Existing U.S. home sales climbed in May for a third month as buyers took advantage of the remaining weeks of a tax incentive, says economist Ian Shepherdson at High Frequency Economics Ltd. Judging from the recent drop in mortgage applications, sales may plunge in coming months.
As the CHART OF THE DAY shows, financing requests for home purchases plunged 42 percent from late April through early June, to levels last seen at the start of 1997. The decline reversed a 48 percent surge in the two months leading up to an April 30 contract-signing deadline to qualify for the home-buyers’ tax credit. (To see an Interactive Insight version of the story, click here.)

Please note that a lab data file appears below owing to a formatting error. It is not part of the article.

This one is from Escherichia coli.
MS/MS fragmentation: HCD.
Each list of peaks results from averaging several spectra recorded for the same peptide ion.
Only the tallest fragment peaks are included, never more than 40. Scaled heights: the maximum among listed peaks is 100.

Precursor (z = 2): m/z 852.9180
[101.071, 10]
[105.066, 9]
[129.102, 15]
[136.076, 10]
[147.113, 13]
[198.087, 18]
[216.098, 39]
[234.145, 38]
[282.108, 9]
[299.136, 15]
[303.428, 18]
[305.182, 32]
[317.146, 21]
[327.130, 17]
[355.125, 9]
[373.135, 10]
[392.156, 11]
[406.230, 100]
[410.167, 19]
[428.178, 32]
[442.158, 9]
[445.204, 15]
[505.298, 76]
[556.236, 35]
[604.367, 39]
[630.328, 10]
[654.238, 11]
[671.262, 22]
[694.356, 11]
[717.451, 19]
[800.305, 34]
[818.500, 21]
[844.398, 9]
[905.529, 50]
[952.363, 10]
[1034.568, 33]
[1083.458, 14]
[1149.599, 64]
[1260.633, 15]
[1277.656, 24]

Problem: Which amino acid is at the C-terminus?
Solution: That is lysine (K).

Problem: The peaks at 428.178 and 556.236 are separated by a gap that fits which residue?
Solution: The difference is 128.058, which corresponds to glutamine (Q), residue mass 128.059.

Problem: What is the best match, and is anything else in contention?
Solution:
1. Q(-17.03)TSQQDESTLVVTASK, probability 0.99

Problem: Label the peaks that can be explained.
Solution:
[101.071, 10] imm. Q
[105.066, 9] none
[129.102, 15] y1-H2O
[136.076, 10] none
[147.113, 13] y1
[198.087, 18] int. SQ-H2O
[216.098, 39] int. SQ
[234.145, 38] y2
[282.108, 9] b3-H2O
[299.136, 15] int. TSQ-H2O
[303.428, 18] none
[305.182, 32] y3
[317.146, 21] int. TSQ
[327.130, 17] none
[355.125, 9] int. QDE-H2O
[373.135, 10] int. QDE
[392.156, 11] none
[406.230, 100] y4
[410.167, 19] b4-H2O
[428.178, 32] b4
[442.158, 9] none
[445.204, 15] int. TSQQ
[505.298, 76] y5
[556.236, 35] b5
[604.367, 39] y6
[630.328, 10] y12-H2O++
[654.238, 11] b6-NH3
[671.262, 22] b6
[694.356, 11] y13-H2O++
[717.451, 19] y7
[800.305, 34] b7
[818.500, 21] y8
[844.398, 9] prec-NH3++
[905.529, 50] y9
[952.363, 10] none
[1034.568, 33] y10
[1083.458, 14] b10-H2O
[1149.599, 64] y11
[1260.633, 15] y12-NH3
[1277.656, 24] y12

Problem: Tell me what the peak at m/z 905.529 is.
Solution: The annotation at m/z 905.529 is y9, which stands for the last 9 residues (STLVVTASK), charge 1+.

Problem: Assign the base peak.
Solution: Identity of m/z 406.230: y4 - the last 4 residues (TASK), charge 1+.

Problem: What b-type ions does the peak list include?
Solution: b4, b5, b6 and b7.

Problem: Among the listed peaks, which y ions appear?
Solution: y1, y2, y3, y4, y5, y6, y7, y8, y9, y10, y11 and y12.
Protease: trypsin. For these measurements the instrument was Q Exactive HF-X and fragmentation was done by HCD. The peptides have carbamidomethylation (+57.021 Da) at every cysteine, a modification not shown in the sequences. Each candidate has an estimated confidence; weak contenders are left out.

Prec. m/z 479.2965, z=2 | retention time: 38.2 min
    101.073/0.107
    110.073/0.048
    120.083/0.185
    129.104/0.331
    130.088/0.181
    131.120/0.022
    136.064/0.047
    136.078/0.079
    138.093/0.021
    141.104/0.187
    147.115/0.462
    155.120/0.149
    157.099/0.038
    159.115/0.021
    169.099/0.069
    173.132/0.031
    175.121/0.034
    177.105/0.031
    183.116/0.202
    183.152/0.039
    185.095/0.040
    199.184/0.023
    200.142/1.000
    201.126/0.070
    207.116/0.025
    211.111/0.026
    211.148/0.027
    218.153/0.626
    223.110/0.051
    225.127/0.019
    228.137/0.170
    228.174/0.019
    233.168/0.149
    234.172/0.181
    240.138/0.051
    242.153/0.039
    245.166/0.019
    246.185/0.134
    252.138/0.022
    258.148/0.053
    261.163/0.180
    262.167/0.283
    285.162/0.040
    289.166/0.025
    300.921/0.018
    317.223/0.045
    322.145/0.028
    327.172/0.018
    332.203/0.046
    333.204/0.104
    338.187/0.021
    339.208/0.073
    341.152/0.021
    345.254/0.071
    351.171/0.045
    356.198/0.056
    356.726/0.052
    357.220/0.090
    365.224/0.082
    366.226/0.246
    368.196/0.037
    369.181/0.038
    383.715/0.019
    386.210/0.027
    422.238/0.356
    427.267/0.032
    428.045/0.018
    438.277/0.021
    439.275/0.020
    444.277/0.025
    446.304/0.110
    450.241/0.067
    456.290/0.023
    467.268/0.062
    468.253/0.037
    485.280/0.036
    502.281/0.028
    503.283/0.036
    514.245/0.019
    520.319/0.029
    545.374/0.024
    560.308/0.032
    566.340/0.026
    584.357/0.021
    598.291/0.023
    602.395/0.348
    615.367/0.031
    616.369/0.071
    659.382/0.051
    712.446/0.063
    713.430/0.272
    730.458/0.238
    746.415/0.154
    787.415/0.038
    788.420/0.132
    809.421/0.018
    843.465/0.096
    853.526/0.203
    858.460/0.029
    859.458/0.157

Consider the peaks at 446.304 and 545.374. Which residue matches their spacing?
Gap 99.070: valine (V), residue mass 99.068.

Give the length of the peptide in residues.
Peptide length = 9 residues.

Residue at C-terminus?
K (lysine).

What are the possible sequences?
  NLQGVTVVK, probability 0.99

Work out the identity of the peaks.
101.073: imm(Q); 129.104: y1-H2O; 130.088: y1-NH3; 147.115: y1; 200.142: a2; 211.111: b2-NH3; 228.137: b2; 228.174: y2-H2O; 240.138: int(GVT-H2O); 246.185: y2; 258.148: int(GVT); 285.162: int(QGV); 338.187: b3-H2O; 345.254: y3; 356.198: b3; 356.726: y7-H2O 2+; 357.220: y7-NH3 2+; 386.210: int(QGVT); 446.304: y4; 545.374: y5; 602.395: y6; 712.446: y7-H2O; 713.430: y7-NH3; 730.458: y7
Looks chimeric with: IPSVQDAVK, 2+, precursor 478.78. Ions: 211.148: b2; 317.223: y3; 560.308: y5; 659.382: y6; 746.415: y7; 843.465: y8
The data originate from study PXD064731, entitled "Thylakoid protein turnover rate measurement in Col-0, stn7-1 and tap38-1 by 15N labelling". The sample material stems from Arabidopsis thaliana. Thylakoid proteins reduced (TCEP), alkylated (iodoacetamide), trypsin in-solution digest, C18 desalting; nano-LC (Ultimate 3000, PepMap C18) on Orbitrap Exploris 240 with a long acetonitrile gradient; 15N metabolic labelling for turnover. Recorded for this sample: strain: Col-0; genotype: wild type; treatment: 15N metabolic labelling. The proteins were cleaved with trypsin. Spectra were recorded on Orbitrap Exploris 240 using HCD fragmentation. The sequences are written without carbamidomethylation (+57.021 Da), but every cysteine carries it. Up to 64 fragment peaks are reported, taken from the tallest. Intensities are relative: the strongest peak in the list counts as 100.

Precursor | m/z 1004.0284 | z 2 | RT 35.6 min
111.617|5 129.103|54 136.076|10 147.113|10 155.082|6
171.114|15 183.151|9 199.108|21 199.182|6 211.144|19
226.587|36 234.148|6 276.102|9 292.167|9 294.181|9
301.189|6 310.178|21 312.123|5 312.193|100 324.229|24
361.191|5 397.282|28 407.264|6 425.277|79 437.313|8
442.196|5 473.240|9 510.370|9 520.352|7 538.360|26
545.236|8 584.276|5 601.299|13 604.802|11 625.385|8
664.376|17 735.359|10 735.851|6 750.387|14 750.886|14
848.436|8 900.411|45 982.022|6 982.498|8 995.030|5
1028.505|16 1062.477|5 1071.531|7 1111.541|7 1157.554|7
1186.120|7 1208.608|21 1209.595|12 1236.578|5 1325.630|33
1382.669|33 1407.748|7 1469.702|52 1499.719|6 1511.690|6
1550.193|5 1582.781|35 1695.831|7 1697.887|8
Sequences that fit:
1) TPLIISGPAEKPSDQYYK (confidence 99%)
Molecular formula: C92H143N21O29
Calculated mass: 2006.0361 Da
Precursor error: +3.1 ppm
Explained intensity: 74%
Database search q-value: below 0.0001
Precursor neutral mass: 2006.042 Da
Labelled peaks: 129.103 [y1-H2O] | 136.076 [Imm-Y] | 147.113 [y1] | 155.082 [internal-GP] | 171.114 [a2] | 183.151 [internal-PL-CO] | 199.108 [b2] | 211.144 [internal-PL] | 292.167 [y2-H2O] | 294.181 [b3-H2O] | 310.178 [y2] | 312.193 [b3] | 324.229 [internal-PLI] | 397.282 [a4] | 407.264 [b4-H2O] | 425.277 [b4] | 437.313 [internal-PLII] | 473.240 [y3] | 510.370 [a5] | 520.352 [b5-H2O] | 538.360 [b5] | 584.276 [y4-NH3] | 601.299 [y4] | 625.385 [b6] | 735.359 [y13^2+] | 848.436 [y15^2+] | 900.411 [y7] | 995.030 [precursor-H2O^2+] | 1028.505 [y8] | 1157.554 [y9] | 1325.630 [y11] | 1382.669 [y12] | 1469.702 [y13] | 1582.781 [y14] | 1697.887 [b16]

Existing home sales, which are tallied when transactions close, will rise 6 percent to a 6.1 million annual rate in May, economists surveyed by Bloomberg News forecast before today’s report from the National Association of Realtors. Purchases may hold up in June because buyers still had time to make the June 30 closing date to qualify for the credit. Then, beginning in July, sales will tumble, Shepherdson said.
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Just like Cash for Clunkers, the demand-side gimmickry imposed by the Obama administration has only served to displace demand to the left, delaying a wringing-out of the housing market and forestalling a true recovery where housing prices reflect true market values instead of being distorted by cheap money.
Combine this with the expiration of the Bush tax cuts at the end of the year which is pushing economic activity into 2010, we are not optimistic about a strong rebound in 2011.